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Should you switch to a softer shaft if you’ve lost clubhead speed?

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The search for more clubhead speed drives many golfers in to see us for fittings. Many of these golfers walk in considering moving to a more flexible shaft as they’re getting older and think it will help them regain some of their lost yards. It’s at this point we usually interject and summarize what their goals are, but ask them to keep an open mind as to what shaft flex we end up in.

There are multiple reasons we do this: The first being that clubhead speed isn’t the only thing that matters when it comes to maximizing distance. Ball speed, launch angle, spin rates all play a bigger role than simple clubhead speed. The second is that by going to a softer shaft, you may not be getting more clubhead speed but may, in fact, be lowering it.

To start, I must give a little background of what the shaft does during the swing and compare it to a theoretical shaft that’s infinitely strong and stays perfectly straight during a swing. This theoretical shaft is shown in yellow on the captures below. Gears measures this relative clubhead speed with a metric called “kick.”

During the swing the shaft will cycle between lead and lag deflection.  The shaft reaches its maximum lag deflection shortly after the start of the downswing as the golfer starts to apply downward force and the mass of the clubhead lags behind.  Currently, the clubhead is moving slower than our theoretical shaft. That potential speed isn’t lost however, it’s stored in the shaft.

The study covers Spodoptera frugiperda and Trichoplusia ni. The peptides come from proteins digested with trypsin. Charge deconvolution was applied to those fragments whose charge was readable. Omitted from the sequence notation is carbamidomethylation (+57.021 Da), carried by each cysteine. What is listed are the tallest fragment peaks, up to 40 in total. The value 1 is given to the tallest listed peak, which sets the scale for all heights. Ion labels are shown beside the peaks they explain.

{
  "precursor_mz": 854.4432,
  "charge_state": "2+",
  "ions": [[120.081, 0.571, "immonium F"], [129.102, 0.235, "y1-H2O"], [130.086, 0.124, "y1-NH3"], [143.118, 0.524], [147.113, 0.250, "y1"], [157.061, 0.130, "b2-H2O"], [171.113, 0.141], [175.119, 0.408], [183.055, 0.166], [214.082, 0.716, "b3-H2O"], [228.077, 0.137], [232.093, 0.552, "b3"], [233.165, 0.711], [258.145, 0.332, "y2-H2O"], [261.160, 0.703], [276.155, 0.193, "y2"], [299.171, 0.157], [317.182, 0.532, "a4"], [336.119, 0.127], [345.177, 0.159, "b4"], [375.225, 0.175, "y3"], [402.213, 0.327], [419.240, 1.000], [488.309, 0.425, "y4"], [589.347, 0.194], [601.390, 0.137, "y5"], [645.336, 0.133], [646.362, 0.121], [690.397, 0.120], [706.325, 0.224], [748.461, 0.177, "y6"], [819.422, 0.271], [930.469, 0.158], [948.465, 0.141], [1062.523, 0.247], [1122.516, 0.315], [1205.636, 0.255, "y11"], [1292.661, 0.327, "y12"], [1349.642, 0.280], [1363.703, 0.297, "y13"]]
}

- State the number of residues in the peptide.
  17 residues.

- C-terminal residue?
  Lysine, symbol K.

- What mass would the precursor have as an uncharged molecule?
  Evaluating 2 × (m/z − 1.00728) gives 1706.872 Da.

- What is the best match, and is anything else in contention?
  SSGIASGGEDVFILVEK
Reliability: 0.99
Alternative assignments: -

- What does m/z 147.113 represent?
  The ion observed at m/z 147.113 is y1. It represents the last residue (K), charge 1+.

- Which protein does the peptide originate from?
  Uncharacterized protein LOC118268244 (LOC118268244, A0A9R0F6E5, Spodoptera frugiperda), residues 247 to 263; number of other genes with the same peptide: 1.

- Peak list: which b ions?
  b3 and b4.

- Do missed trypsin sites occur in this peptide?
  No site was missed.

Picture at start of downswing showing deflection and negative kick

As the hands and club continue to move towards the ball, the shaft starts to release its stored energy and return to a neutral, straight position. As with any object that is flexed, the shaft passes the neutral, straight position and moves into lead deflection. It’s during this phase of releasing its stored energy that the clubhead is moving faster than the infinitely strong and perfectly straight shaft.  

Picture around half-way down, showing lead deflection and positive kick

For the flex of a shaft to contribute to the clubhead speed, the clubhead needs to hit the ball when that shaft is somewhere between maximum lag deflection and maximum lead deflection, so it has a positive “kick.” Timing is incredibly important on this! 

Impact showing lead deflection with negative kick

What does this mean for you as a golfer? Unfortunately, there isn’t a simple “yes/no” answer if going to a more flexible shaft will help you pick up clubhead speed.

The first video shows a golfer swinging two different shafts. The shaft on the left (gold avatar) is an Accra FX 2.0 140 M1 and the one on the right (blue avatar) is an Accra FX 2.0 270 M4. The 270 M4 is a “stiff” flex, shaft weighing 70 grams, and the FX 2.0 140 is a 40-gram “ladies” flex. As you can see from the video there isn’t a significant difference in clubhead speed.

From the enlarged graph of the “kick” metric below, you can see there is some difference in the amount of speed the shaft is contributing to the clubhead and the M1 shaft is contributing 2.19 mph more to the clubhead than the stiffer M4. It’s just that other variables are negating this slight advantage, so the result is that the two shafts are basically even in terms of clubhead speed at impact.